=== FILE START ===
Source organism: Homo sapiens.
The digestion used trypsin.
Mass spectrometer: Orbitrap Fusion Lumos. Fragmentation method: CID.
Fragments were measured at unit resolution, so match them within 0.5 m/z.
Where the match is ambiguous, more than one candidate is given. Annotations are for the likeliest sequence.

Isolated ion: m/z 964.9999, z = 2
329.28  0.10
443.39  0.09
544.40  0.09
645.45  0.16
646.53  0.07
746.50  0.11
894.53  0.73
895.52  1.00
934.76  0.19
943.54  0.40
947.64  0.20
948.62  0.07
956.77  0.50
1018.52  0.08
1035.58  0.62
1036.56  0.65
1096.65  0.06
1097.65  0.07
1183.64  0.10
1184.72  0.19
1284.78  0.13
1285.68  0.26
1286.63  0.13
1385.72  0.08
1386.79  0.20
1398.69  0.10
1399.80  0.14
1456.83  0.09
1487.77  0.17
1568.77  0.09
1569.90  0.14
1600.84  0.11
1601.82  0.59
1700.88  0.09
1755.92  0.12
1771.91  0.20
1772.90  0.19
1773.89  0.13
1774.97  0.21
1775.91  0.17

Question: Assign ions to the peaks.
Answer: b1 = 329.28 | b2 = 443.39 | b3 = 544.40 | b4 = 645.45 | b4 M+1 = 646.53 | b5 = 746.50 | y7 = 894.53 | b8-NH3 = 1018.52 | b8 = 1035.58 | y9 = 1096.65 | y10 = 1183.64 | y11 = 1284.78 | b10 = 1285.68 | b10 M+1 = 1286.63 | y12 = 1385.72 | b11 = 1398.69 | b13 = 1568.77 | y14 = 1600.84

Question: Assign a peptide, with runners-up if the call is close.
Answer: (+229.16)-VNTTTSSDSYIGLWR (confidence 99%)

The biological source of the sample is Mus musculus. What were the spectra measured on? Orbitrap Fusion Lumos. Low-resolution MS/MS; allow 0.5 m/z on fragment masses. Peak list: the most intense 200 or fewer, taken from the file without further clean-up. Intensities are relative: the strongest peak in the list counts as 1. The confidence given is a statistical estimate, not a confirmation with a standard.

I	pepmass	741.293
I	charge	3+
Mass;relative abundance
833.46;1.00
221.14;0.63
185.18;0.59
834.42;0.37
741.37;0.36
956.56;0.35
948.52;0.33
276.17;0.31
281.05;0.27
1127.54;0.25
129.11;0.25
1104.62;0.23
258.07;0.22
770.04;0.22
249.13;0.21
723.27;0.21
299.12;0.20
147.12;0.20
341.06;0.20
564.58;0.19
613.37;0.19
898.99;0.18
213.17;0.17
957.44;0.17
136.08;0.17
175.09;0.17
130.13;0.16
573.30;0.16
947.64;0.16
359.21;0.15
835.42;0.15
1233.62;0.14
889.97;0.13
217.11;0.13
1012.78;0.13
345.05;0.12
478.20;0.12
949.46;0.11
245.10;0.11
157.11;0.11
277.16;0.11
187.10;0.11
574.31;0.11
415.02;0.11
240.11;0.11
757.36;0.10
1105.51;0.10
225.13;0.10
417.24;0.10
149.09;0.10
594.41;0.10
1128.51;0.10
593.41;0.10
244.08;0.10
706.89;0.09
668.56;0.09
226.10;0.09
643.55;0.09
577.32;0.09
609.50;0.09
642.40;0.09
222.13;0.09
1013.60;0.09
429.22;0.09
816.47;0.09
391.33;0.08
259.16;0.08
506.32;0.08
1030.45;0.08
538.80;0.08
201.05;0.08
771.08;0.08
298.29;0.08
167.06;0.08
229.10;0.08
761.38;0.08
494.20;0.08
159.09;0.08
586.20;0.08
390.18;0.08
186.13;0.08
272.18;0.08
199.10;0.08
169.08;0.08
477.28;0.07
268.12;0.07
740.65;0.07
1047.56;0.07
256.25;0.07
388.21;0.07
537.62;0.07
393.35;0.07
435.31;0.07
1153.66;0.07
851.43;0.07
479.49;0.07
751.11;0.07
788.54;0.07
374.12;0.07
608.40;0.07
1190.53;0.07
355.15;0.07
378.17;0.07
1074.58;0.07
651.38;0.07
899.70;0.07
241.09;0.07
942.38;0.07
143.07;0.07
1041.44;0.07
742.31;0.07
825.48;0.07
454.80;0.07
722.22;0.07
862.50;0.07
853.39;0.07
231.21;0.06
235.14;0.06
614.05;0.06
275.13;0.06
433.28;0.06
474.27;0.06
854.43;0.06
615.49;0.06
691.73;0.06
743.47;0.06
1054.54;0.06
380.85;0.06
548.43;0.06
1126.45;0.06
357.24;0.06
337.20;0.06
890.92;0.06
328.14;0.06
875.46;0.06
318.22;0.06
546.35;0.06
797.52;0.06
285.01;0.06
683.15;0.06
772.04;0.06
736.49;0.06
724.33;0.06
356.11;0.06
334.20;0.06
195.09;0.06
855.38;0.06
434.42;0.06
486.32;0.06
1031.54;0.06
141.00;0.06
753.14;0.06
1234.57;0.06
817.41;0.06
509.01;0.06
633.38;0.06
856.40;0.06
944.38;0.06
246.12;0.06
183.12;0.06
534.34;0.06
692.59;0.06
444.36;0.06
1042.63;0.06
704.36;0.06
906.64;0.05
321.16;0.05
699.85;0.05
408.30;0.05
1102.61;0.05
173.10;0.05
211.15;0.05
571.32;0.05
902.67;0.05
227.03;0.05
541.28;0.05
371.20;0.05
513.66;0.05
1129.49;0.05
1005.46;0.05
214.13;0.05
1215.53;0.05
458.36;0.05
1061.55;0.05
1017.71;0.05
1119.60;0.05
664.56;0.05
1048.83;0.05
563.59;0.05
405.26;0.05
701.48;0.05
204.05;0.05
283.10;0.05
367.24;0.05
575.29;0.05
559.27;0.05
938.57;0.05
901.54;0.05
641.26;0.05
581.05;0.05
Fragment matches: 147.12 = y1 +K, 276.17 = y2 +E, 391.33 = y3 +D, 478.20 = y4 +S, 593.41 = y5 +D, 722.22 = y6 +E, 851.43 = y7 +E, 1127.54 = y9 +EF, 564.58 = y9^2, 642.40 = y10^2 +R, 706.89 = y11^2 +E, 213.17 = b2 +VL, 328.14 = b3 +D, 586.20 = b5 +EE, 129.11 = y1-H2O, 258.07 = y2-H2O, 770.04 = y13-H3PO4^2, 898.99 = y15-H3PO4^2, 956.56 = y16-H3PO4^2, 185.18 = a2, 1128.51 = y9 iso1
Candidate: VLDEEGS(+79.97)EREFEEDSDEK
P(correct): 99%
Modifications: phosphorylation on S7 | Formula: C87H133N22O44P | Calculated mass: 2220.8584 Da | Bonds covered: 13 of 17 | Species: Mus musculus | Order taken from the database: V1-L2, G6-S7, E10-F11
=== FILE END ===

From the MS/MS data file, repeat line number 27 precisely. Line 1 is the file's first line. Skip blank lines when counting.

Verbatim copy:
1284.78  0.13